Ethiopia: Government and OLA insurgents fail to reach peace agreement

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Efforts to resolve the ongoing conflict in parts of the Oromia region have reached an impasse as peace talks between the Government of Ethiopia (GoE) and the Oromo Liberation Army (OLA) concluded without an agreement. The talks, spanning two rounds, were conducted in Dar es Salaam, Tanzania, with the primary goal of quelling violence and restoring stability in the region.

The GoE’s official statement said, ‘its commitment to halting hostilities and to mitigate the extensive harm caused by the conflict based on respecting the sovereignty, territorial integrity, and unity of Ethiopia, along with adherence to constitutional norms was obstructed by the OLA’.

According to Ambassador Redwan Hussain, ‘despite these efforts, the talks concluded without an agreement, citing the intransigence of the OLA as the primary obstacle’. Referring to the OLA as a terrorist group, the Amharic version of the GoE’s statement further added by stating, “The obstructive approach by the rebel group and unrealistic demands were identified as key reasons for the lack of progress”. The GoE insinuated the group as beholden to diaspora-based groups and even foreign governments.

The OLA said, “True to form, the Ethiopian government was only interested in co-optation of the leadership of the OLA rather than beginning to address the fundamental problems that underlie the country’s seemingly insurmountable security and political challenges”. As in past engagements, the OLA sought a transitional regional government, a demand the GoE has repeatedly rejected on constitutional grounds.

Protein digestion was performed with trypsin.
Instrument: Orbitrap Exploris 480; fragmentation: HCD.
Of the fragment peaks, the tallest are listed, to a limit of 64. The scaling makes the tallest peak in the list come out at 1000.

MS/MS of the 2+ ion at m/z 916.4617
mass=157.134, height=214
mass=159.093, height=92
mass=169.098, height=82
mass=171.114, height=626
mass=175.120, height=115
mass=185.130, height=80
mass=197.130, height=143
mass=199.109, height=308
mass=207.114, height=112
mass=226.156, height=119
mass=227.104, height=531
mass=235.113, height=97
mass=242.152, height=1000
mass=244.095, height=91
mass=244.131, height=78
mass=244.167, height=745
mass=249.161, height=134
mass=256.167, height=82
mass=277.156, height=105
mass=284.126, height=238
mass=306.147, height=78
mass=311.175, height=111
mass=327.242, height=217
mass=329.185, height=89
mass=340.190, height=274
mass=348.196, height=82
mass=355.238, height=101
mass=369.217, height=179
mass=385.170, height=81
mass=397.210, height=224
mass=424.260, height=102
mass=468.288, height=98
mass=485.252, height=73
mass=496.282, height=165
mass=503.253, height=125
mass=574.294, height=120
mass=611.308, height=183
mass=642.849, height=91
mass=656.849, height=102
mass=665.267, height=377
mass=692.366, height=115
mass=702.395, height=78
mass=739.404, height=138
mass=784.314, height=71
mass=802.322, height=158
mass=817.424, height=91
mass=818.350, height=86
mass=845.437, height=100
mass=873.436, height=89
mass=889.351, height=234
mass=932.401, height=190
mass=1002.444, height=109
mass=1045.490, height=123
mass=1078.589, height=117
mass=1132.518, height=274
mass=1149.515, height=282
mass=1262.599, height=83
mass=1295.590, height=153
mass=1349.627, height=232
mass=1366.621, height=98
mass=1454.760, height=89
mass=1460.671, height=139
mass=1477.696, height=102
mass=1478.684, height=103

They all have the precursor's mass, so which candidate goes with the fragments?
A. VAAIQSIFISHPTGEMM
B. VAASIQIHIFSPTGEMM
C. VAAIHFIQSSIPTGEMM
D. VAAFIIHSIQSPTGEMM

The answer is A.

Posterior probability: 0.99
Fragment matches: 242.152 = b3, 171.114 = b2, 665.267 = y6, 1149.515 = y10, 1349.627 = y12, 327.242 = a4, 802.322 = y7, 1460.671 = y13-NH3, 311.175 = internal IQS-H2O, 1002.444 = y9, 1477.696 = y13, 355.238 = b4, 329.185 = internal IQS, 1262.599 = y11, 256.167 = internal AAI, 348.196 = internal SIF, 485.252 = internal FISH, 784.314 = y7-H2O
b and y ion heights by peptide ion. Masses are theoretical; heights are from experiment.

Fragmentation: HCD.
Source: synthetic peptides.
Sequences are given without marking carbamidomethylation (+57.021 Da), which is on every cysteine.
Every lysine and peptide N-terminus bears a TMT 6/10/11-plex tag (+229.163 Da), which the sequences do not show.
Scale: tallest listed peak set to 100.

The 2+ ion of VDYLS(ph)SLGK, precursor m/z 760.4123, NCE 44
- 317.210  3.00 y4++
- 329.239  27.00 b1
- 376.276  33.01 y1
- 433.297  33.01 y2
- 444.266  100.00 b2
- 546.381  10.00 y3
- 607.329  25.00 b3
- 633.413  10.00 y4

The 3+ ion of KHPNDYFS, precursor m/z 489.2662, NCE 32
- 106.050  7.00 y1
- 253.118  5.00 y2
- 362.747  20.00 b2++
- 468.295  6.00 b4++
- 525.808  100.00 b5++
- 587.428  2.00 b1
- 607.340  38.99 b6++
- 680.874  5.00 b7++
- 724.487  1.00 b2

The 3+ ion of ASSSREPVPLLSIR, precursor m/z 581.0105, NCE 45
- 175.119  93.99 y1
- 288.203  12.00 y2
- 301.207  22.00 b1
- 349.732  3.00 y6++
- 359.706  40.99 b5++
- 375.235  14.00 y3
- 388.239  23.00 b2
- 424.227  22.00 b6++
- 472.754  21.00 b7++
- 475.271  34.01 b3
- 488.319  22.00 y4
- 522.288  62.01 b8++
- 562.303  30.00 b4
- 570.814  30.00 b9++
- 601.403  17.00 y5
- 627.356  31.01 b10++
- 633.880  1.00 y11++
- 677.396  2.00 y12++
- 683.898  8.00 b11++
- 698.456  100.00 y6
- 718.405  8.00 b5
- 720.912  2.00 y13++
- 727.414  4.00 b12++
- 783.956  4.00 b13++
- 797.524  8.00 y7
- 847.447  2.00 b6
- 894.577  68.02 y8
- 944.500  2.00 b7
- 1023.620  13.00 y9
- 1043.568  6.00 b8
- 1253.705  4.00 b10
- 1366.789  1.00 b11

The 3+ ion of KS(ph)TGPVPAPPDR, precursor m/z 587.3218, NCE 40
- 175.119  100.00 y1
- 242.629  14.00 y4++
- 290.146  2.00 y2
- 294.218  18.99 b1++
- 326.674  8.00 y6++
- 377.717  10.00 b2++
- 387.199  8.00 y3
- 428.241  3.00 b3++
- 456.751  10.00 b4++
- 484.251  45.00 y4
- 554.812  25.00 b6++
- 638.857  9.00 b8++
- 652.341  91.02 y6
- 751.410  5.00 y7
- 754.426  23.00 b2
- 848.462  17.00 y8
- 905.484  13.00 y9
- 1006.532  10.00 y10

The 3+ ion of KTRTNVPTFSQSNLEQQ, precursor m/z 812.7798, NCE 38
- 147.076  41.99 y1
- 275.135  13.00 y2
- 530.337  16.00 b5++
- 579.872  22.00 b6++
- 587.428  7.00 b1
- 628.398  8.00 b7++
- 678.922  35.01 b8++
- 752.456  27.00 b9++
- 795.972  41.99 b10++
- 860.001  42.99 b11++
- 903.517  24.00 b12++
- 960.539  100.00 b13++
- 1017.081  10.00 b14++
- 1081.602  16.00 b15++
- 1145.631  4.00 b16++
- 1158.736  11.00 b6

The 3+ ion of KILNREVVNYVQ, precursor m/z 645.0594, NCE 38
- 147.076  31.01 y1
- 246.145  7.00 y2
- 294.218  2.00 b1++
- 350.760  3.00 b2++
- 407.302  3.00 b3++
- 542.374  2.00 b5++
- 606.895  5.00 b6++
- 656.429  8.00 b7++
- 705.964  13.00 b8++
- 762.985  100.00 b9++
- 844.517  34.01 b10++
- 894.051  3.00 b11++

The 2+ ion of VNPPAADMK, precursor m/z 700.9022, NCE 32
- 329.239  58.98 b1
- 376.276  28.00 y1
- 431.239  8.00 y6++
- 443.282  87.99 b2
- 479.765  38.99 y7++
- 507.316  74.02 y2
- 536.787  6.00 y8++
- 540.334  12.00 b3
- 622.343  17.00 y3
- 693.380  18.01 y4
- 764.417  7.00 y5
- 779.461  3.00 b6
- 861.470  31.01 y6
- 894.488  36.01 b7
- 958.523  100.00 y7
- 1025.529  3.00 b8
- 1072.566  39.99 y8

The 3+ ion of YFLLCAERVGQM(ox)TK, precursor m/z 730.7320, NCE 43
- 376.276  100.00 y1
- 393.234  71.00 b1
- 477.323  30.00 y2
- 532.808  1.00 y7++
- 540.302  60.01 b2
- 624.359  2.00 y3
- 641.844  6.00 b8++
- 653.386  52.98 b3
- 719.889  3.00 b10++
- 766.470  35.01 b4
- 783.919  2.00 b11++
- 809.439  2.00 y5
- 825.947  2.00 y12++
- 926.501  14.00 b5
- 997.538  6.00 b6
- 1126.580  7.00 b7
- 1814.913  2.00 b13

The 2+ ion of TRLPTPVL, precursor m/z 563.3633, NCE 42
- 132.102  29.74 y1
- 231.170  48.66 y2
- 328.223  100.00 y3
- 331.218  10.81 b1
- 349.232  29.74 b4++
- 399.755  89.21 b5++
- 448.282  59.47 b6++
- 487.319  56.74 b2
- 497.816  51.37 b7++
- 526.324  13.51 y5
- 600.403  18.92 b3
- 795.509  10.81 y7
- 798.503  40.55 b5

It was hoped OLA rebel leaders would moderate their demands with a more realistic approach during these renewed talks, particularly in light of the the group’s weakened position. Assessment that it was influenced away from peace by its diaspora support base gives credence to allegations of foreign capture. As things stand, it is difficult to foresee a near future in which the rebels will muster what is needed to negotiate from a position of strength.

The peace talks highlight the intricate challenges involved in resolving the conflict in parts of the Oromo region besieged by guerrilla fighting since 2019. The complexities of the situation may necessitate continued dialogue and efforts to address underlying issues. Nonetheless, given the repeated failures to negotiate a peace deal, the GoE may be more inclined to lean towards a military solutions.

Kenyan and Norwegian diplomats involved as mediators remain unknown to the public, and have thus far refrained from making a statement.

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